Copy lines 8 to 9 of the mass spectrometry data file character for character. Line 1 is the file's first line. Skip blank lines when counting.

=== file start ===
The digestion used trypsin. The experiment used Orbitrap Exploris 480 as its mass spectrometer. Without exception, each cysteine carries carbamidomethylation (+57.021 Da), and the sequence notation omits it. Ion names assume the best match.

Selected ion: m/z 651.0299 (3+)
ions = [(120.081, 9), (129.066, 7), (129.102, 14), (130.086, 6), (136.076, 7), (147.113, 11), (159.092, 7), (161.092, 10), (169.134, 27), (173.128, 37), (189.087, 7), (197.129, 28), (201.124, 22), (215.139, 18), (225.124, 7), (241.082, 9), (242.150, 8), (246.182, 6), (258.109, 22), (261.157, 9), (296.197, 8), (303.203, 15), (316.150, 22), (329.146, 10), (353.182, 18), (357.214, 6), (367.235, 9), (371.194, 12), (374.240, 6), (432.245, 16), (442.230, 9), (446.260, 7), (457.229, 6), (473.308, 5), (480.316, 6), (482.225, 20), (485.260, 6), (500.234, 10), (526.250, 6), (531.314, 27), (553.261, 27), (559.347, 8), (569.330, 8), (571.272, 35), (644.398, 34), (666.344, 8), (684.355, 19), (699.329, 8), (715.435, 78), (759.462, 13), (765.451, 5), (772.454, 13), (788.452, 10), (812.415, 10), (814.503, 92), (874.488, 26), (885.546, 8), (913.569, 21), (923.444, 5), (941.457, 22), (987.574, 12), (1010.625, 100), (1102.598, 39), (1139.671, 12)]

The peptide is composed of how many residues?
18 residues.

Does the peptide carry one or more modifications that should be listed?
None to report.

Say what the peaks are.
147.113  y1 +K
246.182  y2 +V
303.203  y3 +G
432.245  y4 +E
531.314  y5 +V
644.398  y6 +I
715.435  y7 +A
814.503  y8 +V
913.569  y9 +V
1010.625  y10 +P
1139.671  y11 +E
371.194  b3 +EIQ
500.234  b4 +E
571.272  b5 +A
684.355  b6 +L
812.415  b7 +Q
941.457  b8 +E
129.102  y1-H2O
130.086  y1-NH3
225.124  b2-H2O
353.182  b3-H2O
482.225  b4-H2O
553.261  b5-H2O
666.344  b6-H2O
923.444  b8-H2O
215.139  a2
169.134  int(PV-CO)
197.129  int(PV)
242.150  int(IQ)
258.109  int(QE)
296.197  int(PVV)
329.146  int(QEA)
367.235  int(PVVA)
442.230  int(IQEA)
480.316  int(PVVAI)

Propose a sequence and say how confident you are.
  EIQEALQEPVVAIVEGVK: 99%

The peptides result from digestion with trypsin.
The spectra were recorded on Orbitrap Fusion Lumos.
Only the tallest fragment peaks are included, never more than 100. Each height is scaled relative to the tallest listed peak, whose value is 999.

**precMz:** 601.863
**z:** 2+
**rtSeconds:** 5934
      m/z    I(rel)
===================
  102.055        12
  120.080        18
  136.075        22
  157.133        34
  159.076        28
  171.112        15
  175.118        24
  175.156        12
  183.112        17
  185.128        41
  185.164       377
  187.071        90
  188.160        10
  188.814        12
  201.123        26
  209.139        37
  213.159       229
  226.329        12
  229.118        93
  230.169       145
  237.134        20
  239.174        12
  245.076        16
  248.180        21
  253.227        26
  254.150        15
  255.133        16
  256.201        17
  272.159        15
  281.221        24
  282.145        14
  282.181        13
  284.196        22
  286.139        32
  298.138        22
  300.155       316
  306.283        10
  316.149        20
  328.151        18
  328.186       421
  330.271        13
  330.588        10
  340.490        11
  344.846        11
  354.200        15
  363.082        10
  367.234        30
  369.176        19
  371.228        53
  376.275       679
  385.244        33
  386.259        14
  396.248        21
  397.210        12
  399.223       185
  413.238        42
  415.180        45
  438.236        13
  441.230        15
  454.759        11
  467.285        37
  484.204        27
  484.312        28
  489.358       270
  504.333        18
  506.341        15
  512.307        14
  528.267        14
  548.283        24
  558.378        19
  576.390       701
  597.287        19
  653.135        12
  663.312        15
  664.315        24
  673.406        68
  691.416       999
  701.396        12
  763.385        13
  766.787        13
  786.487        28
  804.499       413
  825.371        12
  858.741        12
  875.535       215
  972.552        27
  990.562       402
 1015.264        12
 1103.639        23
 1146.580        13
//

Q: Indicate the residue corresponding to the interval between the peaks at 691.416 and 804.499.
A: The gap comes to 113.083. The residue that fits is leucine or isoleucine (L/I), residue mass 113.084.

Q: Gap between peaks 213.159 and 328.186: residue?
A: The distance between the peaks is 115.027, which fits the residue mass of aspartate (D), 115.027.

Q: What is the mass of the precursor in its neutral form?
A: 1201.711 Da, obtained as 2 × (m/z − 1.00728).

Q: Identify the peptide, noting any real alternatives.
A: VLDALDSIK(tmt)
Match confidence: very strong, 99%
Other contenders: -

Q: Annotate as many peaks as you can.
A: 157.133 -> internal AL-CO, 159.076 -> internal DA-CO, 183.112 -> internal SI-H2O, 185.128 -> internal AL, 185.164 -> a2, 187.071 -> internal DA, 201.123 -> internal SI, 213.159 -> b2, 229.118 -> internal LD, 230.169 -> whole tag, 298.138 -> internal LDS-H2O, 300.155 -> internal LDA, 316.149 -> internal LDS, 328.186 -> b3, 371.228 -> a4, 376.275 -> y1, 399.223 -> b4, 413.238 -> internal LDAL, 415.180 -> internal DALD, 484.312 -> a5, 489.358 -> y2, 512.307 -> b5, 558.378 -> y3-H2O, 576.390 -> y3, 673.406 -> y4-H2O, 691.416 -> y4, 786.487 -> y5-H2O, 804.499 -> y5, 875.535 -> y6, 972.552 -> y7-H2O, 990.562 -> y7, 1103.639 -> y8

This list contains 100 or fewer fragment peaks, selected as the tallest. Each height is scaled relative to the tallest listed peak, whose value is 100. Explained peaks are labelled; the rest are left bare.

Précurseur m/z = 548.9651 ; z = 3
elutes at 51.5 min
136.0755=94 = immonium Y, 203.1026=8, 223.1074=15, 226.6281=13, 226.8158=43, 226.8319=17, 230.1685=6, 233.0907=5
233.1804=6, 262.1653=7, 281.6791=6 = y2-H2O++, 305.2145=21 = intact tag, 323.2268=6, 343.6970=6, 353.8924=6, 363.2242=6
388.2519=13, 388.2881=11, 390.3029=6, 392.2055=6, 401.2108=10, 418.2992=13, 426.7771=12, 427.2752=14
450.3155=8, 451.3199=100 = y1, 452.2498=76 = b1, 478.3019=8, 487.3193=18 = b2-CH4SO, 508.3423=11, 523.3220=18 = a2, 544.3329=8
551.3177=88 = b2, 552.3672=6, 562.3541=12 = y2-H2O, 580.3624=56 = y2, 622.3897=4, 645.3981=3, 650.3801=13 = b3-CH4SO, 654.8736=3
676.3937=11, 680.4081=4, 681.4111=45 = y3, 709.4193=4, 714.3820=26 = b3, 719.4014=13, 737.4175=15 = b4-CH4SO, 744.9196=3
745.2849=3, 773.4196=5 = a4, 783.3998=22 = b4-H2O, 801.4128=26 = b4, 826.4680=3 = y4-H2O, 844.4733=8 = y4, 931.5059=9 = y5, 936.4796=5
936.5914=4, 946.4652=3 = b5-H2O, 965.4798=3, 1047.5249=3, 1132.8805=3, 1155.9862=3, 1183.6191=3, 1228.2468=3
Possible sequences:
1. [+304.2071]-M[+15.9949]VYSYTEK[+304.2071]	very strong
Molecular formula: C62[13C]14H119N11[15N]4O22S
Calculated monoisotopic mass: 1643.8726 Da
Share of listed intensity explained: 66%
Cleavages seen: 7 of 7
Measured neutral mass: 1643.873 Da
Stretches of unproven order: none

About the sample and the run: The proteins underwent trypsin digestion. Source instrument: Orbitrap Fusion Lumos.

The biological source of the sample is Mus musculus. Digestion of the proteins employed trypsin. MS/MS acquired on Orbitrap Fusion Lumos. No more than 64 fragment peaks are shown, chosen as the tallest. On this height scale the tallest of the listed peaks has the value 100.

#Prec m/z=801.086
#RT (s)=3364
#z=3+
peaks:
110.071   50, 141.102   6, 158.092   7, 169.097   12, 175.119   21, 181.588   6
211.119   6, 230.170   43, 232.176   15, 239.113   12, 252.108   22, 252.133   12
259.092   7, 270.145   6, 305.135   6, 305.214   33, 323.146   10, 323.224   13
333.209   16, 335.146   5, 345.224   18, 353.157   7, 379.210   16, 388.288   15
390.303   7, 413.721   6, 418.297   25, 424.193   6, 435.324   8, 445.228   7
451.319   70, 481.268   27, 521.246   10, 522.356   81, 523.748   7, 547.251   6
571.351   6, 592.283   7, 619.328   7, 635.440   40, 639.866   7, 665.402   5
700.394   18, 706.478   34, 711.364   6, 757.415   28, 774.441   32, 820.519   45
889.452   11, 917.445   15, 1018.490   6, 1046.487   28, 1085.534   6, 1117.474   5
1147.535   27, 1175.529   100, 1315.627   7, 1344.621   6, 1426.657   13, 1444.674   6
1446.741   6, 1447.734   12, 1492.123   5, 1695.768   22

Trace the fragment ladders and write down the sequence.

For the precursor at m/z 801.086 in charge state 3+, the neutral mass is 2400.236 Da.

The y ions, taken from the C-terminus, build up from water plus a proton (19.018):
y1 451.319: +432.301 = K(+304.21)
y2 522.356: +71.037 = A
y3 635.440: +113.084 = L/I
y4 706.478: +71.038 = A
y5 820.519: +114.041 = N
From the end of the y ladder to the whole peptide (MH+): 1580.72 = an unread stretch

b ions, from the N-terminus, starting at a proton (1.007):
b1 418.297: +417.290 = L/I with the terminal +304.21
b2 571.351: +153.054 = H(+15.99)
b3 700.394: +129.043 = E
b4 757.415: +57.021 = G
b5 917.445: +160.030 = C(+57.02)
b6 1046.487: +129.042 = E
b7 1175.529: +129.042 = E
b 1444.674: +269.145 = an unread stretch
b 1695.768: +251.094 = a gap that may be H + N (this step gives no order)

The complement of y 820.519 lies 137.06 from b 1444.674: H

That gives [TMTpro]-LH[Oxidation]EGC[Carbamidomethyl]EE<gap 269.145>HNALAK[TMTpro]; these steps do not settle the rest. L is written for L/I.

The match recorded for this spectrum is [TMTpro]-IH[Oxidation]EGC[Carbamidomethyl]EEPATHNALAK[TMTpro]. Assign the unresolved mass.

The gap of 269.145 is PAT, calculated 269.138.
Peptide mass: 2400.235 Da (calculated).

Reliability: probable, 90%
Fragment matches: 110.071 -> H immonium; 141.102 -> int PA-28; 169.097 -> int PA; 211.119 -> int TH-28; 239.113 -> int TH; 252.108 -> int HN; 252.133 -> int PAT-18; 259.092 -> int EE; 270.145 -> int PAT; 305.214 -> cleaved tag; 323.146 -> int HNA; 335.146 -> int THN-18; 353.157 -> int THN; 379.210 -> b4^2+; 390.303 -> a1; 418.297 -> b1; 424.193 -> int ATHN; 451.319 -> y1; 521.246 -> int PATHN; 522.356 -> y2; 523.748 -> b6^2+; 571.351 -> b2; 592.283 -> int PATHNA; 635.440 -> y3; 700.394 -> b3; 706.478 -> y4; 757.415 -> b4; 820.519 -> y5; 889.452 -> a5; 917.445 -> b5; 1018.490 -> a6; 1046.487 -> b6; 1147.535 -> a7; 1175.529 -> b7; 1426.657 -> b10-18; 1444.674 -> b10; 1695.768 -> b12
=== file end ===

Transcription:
Say what the peaks are.
147.113  y1 +K